From The Times Online
HOW WONDERFUL that Kazakh buses are back in the news after nearly 90 years. (The last time was in 1918, when the Times man Stephen Graham used one to evacuate himself from Ust Kamenogorsk on receiving word, just a year after the event, of the Russian Revolution.) Now Borat, he of the egregious moustache and eponymous film, has given Central Asia fetishists an excuse to recall their all-time top Kazakh bus journeys in the interests of regional stability and harmonious gender relations.
I shall limit myself to three. The first is Bishkek to Almaty, a post-Soviet classic, starting in the Kyrgyz capital but heading almost immediately into the idyllic Kendyktas hills where Lenin’s henchmen butchered Kazakh nomads by the thousand but their heirs farmed placidly for the next 70 years. Next: the No 18 suburban trolleybus from outside the Panfilov cathedral in downtown Almaty, up into the freeze-dried air and surreal concrete excess of the Medeo ice rink, where steroids and the threat of party excommunication contributed to the setting of more than 150 Soviet speed-skating records. And finally, the two-day run from Semipalatinsk to Berel, near the Mongolian border, where the local herdsmen still grind up maral deer horns for sale to Chinese quacks, who claim the powder boosts fertility and relieves pain in childbirth.
On all these journeys the women sat inside the bus rather than on the roof. And though, statistically, there must have been some homosexuals among us, none wore a blue hat.
Since Borat’s film is distributed by a subsidiary of News Corporation, parent company of The Times, I can hardly accuse him of deliberate falsification. Perhaps his budget did not extend to a researcher. But in either case I don’t believe it was because of his free way with facts that Presidents George Bush and Nursultan Nazarbayev declined his invitation to a screening in Washington last week. The presidents were simply too engrossed in each other’s company because they have so much in common.
Both run big, beautiful countries with long, snow-capped mountain ranges and vast, irradiated nuclear test sites. Both operate world-class spaceports. Both depend for much of their countries’ economic dynamism on energetic ethnic minorities (Latinos in the US; Russians in Kazakhstan). Both have to grapple occasionally with indigenous tribes making tiresome allegations of past genocide and mass expropriation, and both appear to govern from within cocoons of advisers too scared to tell them the truth about the world outside.
In Mr Bush’s case, this is the conclusion we are invited to draw from Bob Woodward’s latest book, State of Denial. In Mr Nazarbayev’s, he is an unreformed ex-Communist autocrat whose daughter is one of the country’s richest oligarchs and whose son-in-law seriously suggested morphing the Kazakh presidency into a monarchy.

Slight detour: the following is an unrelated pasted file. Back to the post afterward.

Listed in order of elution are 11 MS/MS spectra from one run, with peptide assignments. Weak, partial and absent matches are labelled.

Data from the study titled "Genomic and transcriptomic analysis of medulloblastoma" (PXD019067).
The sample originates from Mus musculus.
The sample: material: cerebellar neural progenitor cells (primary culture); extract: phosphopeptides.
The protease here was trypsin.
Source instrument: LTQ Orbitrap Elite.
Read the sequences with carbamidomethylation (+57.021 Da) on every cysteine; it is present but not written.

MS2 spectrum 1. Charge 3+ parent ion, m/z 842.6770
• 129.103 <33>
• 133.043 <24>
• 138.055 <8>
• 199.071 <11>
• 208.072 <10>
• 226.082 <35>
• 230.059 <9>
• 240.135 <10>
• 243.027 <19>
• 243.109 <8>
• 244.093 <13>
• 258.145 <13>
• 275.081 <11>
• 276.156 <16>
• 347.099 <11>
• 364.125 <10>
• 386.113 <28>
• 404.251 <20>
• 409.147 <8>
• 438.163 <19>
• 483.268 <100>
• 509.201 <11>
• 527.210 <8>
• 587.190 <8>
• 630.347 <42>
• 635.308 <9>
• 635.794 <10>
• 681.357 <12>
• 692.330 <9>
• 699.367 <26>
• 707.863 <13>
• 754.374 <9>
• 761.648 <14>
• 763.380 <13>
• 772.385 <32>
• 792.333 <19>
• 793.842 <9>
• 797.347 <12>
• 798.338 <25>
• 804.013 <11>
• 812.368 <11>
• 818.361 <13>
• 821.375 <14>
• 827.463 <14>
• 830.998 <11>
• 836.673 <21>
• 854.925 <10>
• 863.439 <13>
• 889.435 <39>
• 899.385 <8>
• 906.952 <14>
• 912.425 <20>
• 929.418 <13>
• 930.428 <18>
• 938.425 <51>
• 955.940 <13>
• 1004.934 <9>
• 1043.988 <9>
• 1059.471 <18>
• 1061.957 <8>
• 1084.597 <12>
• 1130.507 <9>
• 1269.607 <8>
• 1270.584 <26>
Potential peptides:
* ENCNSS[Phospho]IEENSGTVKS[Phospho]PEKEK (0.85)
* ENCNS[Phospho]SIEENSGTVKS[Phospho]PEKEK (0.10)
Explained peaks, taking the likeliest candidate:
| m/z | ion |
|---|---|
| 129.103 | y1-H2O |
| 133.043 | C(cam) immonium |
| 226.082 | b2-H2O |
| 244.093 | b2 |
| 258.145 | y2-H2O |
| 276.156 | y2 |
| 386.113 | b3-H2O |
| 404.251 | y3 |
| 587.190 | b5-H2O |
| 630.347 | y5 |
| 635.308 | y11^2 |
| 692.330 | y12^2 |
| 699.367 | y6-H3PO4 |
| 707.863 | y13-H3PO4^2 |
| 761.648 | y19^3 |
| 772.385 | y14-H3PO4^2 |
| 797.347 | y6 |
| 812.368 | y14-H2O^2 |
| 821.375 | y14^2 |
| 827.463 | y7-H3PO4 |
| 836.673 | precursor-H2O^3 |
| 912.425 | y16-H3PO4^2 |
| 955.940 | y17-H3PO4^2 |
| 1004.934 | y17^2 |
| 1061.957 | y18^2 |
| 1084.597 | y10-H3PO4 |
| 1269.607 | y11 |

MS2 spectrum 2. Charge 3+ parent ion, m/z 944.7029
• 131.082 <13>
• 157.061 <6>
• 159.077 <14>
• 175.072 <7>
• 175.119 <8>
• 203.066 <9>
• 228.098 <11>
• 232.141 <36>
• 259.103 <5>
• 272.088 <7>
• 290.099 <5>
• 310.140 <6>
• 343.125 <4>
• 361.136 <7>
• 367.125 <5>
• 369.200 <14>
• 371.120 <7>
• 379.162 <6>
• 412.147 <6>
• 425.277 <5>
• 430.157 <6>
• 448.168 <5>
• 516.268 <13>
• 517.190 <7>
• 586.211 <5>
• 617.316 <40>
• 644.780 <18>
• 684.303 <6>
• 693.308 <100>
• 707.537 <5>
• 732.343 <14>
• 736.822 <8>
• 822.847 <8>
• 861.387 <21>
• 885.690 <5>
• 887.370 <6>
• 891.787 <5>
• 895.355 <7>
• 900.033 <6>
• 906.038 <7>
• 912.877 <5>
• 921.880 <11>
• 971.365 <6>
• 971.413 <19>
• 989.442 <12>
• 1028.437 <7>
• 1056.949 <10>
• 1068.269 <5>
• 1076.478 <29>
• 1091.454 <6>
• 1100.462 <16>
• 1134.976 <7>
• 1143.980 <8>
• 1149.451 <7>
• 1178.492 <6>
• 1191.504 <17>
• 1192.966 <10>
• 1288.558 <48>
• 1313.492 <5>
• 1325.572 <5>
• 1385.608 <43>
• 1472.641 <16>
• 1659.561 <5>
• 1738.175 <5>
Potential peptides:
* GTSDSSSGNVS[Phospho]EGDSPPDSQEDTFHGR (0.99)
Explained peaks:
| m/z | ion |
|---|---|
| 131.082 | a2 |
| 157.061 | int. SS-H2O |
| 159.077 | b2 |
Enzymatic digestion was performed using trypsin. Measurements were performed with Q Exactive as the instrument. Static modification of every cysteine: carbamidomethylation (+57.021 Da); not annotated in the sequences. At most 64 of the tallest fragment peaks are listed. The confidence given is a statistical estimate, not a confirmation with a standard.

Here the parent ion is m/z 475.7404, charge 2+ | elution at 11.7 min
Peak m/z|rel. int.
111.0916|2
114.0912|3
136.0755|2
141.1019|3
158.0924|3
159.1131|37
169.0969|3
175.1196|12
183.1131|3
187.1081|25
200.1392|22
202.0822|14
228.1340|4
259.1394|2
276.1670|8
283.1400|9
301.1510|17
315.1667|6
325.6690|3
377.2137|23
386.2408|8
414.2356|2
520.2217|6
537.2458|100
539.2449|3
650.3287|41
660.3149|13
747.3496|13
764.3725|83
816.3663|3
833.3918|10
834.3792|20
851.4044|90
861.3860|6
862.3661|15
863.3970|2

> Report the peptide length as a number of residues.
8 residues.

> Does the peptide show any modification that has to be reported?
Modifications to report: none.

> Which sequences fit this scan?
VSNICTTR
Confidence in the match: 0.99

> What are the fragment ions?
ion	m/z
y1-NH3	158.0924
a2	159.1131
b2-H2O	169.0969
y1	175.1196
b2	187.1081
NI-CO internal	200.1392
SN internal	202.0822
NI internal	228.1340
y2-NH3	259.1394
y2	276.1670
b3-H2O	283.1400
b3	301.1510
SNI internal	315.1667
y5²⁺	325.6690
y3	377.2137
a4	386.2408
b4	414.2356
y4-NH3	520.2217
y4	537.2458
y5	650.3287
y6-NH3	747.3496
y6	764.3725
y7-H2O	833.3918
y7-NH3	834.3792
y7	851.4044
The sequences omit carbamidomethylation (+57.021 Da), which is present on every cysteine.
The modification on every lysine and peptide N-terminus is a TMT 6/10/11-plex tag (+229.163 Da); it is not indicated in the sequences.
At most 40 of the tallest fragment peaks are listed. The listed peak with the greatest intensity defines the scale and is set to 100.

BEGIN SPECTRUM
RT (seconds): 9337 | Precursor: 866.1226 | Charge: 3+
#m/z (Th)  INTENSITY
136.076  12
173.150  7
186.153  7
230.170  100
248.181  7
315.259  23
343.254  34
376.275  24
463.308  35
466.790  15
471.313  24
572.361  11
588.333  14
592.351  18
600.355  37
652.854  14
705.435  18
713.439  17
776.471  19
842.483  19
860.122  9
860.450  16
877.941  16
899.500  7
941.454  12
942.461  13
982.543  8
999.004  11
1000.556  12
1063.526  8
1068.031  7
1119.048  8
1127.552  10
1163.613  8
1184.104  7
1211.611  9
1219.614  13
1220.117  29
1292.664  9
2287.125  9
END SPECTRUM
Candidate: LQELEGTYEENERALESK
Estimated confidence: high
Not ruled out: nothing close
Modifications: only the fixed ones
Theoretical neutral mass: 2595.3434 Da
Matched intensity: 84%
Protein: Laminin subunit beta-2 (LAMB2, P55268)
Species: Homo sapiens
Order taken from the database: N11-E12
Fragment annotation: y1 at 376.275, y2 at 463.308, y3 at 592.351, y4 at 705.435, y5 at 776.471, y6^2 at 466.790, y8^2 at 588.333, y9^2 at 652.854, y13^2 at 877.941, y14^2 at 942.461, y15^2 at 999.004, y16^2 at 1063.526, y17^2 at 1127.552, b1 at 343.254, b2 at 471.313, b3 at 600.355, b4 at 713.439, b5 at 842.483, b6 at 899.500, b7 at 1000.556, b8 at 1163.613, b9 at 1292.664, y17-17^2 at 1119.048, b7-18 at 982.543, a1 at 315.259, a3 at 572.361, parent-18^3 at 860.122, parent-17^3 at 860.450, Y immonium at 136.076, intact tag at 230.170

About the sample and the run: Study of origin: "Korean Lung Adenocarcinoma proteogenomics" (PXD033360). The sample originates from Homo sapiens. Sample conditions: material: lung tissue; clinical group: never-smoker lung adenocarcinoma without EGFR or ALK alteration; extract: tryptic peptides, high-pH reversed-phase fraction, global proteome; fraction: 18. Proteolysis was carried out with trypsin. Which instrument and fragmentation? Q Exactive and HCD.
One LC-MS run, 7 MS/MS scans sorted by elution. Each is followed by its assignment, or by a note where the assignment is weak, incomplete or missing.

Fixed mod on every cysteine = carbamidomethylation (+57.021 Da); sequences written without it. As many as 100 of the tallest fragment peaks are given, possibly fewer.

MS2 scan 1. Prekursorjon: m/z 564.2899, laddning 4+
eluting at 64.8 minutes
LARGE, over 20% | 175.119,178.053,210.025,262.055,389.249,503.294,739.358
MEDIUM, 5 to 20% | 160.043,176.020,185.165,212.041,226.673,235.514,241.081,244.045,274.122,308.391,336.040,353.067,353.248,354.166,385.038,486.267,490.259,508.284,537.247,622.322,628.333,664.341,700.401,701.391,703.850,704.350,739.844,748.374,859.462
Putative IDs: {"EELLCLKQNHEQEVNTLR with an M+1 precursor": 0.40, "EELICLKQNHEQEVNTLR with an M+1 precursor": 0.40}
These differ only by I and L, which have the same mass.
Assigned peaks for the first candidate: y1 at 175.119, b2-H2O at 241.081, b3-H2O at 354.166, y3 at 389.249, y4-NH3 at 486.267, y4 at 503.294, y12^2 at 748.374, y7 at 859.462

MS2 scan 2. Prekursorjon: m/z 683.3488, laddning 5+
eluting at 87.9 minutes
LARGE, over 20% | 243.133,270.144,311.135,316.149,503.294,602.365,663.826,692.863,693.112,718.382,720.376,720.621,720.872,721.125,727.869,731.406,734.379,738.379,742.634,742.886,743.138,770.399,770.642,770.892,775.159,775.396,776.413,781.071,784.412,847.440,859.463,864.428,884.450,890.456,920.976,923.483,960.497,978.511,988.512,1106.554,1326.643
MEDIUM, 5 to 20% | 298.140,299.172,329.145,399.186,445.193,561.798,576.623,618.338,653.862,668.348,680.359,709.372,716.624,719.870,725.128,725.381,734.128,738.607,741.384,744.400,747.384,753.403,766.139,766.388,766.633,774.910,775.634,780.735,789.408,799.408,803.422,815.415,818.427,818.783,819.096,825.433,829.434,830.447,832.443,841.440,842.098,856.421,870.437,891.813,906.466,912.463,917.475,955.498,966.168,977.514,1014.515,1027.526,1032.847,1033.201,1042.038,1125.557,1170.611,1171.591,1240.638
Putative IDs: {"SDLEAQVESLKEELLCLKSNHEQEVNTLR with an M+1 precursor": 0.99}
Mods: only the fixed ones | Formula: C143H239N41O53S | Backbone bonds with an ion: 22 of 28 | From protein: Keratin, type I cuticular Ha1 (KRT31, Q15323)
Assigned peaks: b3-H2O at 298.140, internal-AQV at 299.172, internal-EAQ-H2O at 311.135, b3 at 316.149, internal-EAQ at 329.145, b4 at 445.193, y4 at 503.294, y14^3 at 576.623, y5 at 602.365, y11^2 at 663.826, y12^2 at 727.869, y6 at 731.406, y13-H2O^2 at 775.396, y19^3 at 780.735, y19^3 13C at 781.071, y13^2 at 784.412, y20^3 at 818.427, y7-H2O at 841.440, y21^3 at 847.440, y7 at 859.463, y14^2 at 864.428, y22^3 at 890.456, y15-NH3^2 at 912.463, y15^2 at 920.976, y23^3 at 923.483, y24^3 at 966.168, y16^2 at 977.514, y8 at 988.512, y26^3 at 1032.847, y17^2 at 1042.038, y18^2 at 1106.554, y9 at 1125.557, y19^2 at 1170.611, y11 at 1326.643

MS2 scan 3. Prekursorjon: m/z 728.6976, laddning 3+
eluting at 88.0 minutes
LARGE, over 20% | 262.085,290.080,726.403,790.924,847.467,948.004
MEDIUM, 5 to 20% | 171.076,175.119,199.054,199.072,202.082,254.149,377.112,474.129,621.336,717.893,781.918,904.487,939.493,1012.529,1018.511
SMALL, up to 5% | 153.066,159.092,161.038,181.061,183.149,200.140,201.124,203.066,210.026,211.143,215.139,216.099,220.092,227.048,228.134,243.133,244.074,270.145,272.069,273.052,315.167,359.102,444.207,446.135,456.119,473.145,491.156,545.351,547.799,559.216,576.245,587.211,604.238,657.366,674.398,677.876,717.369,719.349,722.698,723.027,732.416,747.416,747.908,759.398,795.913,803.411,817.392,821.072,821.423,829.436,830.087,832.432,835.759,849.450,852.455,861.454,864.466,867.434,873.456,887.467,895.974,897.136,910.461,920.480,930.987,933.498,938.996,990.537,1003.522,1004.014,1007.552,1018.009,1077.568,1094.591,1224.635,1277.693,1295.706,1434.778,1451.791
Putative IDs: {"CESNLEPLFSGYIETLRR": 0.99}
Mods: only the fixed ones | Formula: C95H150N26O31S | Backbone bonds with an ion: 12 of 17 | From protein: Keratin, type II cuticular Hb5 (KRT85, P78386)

One truth Mr Nazarbayev has yet to learn is that for oil-rich backwaters seeking a higher global profile, all publicity is good publicity. You read it here: foreign tourism to Kazakhstan will spike as a result of the Borat project. The challenge for Mr Nazarbayev’s underlings at the Tourism Ministry in his desolate new capital of Astana will be to turn some of that spike into repeat custom.
A few of the new visitors will fall headlong for the sheer exoticism of the only country in the world with two disappearing inland seas (the Aral and Lake Balkhash) and a swath of steppe the size of Wales earmarked for the exclusive purpose of receiving falling debris from space launches at Baikonur.
Others will need more encouragement, and koumis may help. This is fermented mare’s milk (not urine, pace Borat, aka Sacha Baron Cohen, BA Hons, Cantab). And though revolting, koumis is strong. But the real test of Kazakhstan’s welcome to the world will be its people. Can they laugh at being traduced, or will they sulk?
The Kazakh Ambassador to London has said ‘We take it as a comedy.’ Good sign. Let’s hope he keeps his job. Because our own record in the only remotely analogous case that comes to mind is not so positive. Three years ago Craig Murray, our ambassador to Kazakhstan’s odious neighbour, Uzbekistan, had a sense-of-humour failure about Britain condoning torture there. His fate? The Foreign Office fired him.
Next month, on the 6th November Military Families Against the War go to court in a bid for a full public inquiry into why the UK went to war in Iraq.
Earlier this year the Court of Appeal ruled they were entitled to apply for a judicial review of the government’s refusal to hold an independent inquiry.
Peter Brierley, whose son Shaun died in Iraq March 2003 said:
“At last our case will be heard in full, I am convinced that my son died for no good reason as he should not have been sent to Iraq in the first place. I am looking forward to hearing the three defendants having to explain how they justify the invasion.”